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Sunday, May 4, 2014

Eleanor Reid and the sad story of the Kent

Interestingly, Mrs Reid met two gentlemen, one the purser, Robert Morris, who were survivors of the capture of the East Indiaman Kent by the French privateer Confiance, commanded by Robert Surcouf, just the previous month.  The Kent had been lying off the Sand Heads, and was easily surprised, because everyone thought the small craft that was approaching them was a pilot boat. It was common knowledge that the corsair crews were fired up with liquor, and therefore mad for plunder, but the East Indiaman should not have been so easily taken. As the young man related, it was probably because everyone was disheartened by the death of Captain Rivington. The atrocities reported were not typical of Robert Surcouf, who had the reputation of a gentleman.

The report above is from the Gentleman's Magazine, March 1801

Towards the end of November, we dined with Mr. C[harles]— L[aw]— at Howrah, where I was introduced to his sister Miss L—, who was to proceed with us to England. I found her very agreeable in her manners. At table was a young gentleman who had been in the Kent Indiaman at the time of her capture. In reply to some questions about that unfortunate affair, he surprised us by saying that if the sailors and soldiers on board had only been armed with knives and forks they might have cut the enemy, who boarded them, to pieces; but from his account it appeared that all was confusion after the death of the captain.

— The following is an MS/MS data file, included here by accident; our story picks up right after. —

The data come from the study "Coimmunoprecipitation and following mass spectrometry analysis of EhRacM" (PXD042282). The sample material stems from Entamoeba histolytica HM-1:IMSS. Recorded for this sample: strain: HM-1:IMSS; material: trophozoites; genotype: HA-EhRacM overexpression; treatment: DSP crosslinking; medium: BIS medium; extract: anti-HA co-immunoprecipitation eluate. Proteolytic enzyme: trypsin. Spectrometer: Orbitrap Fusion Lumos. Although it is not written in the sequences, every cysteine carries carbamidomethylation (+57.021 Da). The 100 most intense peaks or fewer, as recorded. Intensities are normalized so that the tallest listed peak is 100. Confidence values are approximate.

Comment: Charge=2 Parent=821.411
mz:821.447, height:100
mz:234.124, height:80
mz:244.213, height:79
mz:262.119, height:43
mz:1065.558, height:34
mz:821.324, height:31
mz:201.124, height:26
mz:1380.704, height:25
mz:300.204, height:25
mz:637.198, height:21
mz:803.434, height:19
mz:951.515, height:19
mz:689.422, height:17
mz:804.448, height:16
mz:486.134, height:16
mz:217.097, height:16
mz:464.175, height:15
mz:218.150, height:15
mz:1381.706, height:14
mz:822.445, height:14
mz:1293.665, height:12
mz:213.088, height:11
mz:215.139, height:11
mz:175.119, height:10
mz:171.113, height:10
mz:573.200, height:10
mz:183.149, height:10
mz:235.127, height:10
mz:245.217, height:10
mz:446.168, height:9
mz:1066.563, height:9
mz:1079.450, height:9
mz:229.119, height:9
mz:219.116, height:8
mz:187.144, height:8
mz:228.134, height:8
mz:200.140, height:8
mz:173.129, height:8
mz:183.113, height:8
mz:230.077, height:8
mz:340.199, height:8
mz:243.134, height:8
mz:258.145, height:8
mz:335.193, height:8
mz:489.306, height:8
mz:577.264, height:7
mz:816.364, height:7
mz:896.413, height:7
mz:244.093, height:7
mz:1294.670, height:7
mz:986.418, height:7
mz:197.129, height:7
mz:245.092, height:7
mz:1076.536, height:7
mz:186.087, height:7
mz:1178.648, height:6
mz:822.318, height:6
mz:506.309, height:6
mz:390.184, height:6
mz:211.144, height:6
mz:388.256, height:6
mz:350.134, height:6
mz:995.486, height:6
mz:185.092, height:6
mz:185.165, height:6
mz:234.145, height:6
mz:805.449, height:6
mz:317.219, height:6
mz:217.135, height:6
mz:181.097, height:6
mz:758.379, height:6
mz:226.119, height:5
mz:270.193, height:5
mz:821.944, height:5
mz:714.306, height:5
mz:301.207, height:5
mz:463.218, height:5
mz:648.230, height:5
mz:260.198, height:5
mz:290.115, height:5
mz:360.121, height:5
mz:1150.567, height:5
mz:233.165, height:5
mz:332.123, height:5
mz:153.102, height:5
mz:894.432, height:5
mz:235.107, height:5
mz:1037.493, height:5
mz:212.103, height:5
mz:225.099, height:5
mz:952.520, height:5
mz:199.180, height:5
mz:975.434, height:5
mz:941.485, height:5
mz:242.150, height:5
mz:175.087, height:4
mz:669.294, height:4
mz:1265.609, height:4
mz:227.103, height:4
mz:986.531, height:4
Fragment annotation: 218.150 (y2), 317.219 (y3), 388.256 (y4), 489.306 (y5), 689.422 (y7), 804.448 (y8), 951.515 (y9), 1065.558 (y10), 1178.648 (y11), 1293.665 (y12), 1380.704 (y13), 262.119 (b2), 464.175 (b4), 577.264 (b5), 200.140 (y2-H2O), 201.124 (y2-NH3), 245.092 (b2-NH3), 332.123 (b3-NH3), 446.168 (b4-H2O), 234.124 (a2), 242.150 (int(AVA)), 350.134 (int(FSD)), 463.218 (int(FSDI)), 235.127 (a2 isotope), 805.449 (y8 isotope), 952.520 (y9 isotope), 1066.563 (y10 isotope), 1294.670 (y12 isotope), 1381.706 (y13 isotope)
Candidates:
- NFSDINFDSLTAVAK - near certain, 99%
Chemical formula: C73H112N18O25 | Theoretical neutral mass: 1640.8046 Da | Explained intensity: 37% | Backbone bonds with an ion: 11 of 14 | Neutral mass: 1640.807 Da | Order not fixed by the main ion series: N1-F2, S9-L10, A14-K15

The prisoners had come to Calcutta on board an Arab ship, where they were put by the enemy. We expected that Mr. R[obert] M[orris], the purser of the Kent, would come home with us, as my husband offered him a free passage; but his affairs prevented his leaving India so soon.  When the gentlemen joined us after dinner, I was surprised to observe many spots of blood upon the stockings of the young man; I soon understood that the musquitos had been feasting upon his legs under the table during dinner, and indeed I did not escape their merciless stings myself. He had not taken the precaution of having a bag made for each leg, which is often necessary. New comers are generally much annoyed with these plagues, and instances have been known of the loss of limbs, and even of life, from the effect of the bites of these little insects.

We had to cross the river to Calcutta, and were obliged to retire earlier than usual. It would have been fortunate, however, if we had been half an hour later, for just as the boat put off from the shore we heard a great noise fast approaching us; this was what is called the bore Our boatmen appeared in great consternation; my husband desired them to land us again immediately, but they disregarded his orders, and pulled with all their might into the middle of the stream: this, as we afterwards understood, was the best way to avoid the danger. The night was very dark, which increased the awful aspect of the immense white foaming waves, as it advanced with vast rapidity, rolling over the sand, causing the boat, although one of large dimensions, to tumble and toss about in the most violent manner, and nearly filling her with water; this, however, appeared to us of little consequence, we were truly thankful for the preservation of our lives. These bores do much damage on the river, causing the loss of many lives and much property.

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